Engineering Dean Troy Henson met with Dr. Barger in spring 2000. Dr. Barger recalls being told that there was a chance for tenure, but Dr. Henson recommended waiting a year to try to publish more research. Dr. Barger says her record includes as much or more publishing as any other electrical engineering professor, but the dean's advice seemed reasonable for an instructor in the fourth year of teaching.
Tenure-track faculty have seven years to win permanent posts at the university.
That summer, she says, she came to the conclusion that she was transgendered and it was past time to begin living as a woman. Dr. Barger went home and broke the news, and her spouse of 25 years was floored; she never suspected Dr. Barger's personality crisis or knew that she'd secretly kept and worn women's clothes for years.
Dr. Barger says her wife moved out at Christmas. While sad, Dr. Barger says she understood. Her wife "just couldn't deal with it. Basically, it was, God doesn't make mistakes."
Dr. Barger's wife did not respond to interview requests. Changing appearance Dr. Barger started female hormones the next day. She was already changing her voice and removing facial hair with electrolysis, and she began telling friends.
In February, she says, Dr. Henson called her in without warning and fired her. Under university rules, she got one more year of work but didn't have to be told why she was being let go.
Although she had not told her bosses of her condition, her appearance was visibly softening and the fact that a faculty member saw her in women's clothes off-campus led her to believe they "had figured me out."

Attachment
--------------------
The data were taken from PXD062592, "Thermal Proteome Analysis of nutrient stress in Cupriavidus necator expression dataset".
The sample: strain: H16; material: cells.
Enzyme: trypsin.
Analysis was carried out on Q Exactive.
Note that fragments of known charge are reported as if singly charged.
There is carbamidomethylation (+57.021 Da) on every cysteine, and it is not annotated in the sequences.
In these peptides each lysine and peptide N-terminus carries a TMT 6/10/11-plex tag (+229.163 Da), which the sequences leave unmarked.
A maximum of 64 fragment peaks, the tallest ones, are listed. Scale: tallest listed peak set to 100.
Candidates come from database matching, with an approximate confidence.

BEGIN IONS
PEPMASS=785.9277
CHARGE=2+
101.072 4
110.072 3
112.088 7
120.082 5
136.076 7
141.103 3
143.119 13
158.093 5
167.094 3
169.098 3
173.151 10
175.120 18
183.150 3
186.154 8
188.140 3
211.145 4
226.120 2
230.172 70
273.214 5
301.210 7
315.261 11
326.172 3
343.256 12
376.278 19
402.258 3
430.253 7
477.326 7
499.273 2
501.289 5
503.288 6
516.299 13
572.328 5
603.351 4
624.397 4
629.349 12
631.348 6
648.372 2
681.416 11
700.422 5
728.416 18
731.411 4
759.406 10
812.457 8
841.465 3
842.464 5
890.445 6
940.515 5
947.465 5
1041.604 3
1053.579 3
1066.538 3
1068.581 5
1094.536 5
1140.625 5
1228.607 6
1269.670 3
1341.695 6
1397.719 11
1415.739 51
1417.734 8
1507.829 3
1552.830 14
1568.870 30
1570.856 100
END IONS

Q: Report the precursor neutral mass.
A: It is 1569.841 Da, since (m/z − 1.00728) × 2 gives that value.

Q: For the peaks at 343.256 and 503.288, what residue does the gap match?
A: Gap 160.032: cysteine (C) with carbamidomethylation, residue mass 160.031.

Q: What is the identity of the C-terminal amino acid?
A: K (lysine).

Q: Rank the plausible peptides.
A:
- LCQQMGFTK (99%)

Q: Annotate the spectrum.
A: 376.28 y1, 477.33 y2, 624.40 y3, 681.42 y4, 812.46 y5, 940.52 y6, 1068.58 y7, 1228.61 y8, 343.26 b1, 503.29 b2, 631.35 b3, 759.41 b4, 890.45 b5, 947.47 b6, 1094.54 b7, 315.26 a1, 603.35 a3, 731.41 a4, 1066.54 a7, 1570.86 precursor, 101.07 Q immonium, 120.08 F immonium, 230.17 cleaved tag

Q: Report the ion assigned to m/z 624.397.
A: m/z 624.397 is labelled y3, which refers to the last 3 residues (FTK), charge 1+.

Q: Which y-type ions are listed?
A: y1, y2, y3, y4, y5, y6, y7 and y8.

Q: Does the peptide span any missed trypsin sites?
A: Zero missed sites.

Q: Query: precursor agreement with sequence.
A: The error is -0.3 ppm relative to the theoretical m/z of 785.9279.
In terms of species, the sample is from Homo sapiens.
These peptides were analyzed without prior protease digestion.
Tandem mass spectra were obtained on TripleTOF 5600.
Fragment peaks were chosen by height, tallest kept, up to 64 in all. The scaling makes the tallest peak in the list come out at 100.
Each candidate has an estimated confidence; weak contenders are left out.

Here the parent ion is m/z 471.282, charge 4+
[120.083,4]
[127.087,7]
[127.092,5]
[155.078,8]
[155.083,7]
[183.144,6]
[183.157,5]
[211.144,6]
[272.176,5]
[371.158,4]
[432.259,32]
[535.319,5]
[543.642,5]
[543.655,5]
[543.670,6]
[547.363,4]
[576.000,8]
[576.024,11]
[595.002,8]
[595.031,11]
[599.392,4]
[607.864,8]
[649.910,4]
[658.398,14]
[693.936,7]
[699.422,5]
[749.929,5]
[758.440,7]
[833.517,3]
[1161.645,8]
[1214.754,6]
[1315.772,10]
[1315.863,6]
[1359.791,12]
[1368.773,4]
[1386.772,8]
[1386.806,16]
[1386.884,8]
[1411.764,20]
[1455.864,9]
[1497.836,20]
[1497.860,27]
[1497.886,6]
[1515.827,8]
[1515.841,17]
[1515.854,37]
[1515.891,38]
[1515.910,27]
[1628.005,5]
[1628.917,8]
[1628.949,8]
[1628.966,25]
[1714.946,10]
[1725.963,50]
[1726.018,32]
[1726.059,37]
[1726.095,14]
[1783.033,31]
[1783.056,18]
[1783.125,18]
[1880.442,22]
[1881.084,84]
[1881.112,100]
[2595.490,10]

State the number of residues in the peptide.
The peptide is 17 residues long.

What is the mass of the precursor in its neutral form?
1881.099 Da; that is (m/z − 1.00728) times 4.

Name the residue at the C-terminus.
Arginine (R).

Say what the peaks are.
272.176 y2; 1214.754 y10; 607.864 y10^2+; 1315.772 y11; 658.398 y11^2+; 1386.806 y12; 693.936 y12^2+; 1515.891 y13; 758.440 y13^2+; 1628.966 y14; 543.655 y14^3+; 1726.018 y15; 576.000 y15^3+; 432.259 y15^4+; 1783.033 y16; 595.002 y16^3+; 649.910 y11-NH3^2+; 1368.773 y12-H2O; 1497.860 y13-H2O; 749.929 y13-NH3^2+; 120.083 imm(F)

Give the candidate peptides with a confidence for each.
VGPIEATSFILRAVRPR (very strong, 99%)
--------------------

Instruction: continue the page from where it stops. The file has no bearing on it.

"You don't tell a person they're fine and then months later fire them," she says. "The only logical thing is that somebody outed me and they said, 'OK, we've got a pervert here. Let's get him off campus before he scares somebody.' "
She immediately told administrators she had gender identity disorder and was undergoing transition but wanted no special treatment.
They responded unequivocally: She could work only as a man. "The University expects that, during your employment with the university, you will dress in the male gender role," an official wrote twice that spring.
Dr. Barger says her dean wanted her out immediately because he felt she threatened the young engineering program and its 122 students. "He told me that if I was seen coming out of the women's restroom, every mother would pull their child out of school and the department would collapse."
Other faculty confirm that the dean and other department members voiced concerns about negative student reaction.
A school spokesman says Dr. Henson was uncomfortable speaking with the news media.
Dr. Barger asked to move to the computer science department. Faculty there say she was qualified for a post they'd tried to fill for years, but her application was vetoed by higher-ups.
Administrators then wrote that Dr. Barger must agree to use men's bathrooms. As classes began in August, the ultimatums grew more explicit.
"You may not wear any item obviously associated with the female gender (earrings, wigs, nail polish, cosmetics, etc.)," wrote Vice President David O'Keeffe. "If during the course of your employment, you are unsure whether a particular item would violate this term of your employment, please contact Dr. Henson for guidance prior to wearing the item."